Taken from Report of the Adjutant General of the State of Illinois (1900-1902)
Submitted and Transcribed by Debbie Woolard
The One Hundred and Thirty-First Infantry was composed of men from the counties of Hamilton, Gallatin, Hardin, Pope and Massac. They were enlisted during the months of July and August 1862. By order of Governor Yates, it was organized and went into camp at Old Fort Massac, Massac county, Illinois, in September 1862, and remained there in camp until November 13, when it was mustered into the United States service. The Regiment then numbered 815 men, excluding officers.
While at Fort Massac the Regiment was without tents, camp equipage or guns, except a few inferior guns borrowed for use in guard duty and squad drill, but notwithstanding it limited outfit, the guard duty and squad drill was kept up. During this time the measles broke out in camp, and about 100 of the men were prostrated therewith, nearly all of whom either died or were afterwards discharged for disability caused thereby.
After the Regiment was mustered into the service, it was ordered to hold itself in readiness to proceed to Memphis, Tenn., which order was received with joy by all the men, notwithstanding quite a number of them were sick at the time.
On December 2 it embarked on the steamboat Iowa, and proceeded to Cairo, where the men were furnished with guns of inferior quality, being the Harper's Ferry flint-lock guns, and three different sizes in caliber, altered for caps, which were received under protest. The Regiment then went on same boat to Memphis, arriving there December 7. It reported to General Hurlbut, and was ordered into camp about two and a half miles southeast of the city, where it found quarters in old stables and outbuilding. Tents were then issued, and a portion of the guns were exchanged for Springfield rifles. The Regiment was assigned to General Landrum's Brigade of the First Division of the Seventeenth Army Corps of the Army of Tennessee, which was then preparing to move on Vicksburg.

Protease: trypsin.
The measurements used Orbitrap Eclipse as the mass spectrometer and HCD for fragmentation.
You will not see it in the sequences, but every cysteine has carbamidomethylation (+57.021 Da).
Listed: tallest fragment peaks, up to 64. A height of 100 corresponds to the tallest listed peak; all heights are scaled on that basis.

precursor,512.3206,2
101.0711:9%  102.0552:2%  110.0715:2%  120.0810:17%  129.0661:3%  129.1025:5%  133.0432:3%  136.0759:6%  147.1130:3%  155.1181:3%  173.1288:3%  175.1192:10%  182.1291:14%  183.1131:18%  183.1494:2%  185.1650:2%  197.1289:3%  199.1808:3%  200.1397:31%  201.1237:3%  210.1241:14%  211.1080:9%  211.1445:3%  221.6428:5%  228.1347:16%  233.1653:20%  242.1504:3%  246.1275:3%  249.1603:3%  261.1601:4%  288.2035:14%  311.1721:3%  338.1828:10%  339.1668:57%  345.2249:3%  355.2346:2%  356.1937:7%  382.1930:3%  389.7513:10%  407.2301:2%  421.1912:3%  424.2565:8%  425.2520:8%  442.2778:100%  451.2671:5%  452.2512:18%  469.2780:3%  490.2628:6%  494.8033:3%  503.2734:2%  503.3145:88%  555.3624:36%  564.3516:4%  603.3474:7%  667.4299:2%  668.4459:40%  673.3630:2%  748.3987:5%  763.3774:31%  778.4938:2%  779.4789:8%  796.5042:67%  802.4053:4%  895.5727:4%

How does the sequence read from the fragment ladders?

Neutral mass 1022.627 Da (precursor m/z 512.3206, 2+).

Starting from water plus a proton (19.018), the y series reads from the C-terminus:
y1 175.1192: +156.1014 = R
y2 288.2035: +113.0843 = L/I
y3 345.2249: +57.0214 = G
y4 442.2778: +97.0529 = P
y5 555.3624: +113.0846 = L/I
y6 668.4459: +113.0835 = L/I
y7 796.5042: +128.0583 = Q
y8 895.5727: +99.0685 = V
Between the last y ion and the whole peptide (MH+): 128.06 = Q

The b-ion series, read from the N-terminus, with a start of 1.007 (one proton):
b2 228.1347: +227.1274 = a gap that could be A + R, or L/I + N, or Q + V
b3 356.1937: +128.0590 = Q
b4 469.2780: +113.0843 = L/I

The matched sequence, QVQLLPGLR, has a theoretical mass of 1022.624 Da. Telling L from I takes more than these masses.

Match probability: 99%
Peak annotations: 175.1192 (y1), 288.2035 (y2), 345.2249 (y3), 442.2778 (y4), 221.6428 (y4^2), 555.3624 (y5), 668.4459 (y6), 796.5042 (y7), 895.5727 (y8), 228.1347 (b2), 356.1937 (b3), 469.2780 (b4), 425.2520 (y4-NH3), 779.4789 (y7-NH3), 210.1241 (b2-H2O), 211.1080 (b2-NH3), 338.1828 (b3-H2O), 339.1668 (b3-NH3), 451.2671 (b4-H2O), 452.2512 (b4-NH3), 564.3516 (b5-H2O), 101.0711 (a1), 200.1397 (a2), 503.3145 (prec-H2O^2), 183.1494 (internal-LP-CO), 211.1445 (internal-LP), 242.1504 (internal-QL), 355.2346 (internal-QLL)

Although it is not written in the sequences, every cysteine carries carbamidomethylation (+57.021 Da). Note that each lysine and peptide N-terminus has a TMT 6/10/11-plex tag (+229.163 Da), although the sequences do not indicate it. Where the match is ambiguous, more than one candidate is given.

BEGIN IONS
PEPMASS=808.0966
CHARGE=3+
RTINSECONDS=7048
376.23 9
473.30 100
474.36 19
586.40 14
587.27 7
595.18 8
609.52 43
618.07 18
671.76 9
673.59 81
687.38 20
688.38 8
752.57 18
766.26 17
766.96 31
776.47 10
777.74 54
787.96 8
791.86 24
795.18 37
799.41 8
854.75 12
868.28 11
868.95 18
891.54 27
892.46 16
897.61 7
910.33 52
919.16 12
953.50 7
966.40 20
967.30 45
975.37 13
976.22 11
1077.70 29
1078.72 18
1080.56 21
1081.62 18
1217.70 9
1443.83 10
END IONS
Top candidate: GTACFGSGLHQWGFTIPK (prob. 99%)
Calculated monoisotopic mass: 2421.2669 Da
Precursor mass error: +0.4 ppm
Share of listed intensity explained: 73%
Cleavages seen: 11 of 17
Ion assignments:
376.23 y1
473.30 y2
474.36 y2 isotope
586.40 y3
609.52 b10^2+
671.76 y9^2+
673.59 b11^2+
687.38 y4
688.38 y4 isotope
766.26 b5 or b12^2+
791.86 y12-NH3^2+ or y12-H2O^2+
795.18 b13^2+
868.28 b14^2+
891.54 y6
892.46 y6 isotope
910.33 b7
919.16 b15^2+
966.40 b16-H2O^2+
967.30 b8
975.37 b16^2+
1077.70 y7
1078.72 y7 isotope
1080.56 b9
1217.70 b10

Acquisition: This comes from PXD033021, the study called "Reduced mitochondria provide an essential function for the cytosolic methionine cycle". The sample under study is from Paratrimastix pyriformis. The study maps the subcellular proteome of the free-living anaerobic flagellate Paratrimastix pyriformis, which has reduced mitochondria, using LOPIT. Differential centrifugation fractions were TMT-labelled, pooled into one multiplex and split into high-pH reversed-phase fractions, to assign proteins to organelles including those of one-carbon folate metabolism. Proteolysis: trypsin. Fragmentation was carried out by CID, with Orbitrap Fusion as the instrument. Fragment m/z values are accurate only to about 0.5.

On December 20 the Regiment again embarked on the steamboat Iowa and took position in the fleet, and moved down the Mississippi. Landed at Milliken's Bend, La., on December 24, where the Regiment was engaged in picket duty until December 27, when it again embarked on the same boat, and with a portion of the fleet moved up the Yazoo River to near Haines' Bluff, where it took part in the engagement at that place, which ended January 1, 1864. It then returned on board the transports, and that night the whole fleet was ordered to Milliken's Bent, where it remained until January 4.
General John A. McClernand now taking command of the Corps, it started on an expedition against Arkansas Post, moving up the Mississippi about thiry miles to within about three miles of Arkansas Post, where it disembarked about noon on January 10. The One Hundred and Thirty-first Regiment then marched until about 11 o'clock at night, only making a distance of four miles, the march being through swamps covered with underbrush and fallen timber; then coming to a halt, it formed a line of battle and remained so until daylight next morning. During all this time a snow and rain storm raged unceasinly, and the soldiers were drenched to the skin. On the following day a greater portion of the Regiment was engaged on detached duty, assisting heavy artillery through the swamps; the remainder continued in line of battle on the exteme left. This point the enemy shelled continously during a greater part of the day, with the view of driving the Union forces from this portion of the woods, and making their escape through the same; but failing to do this, the shelling ceased about 3 o'clock in the afternoon.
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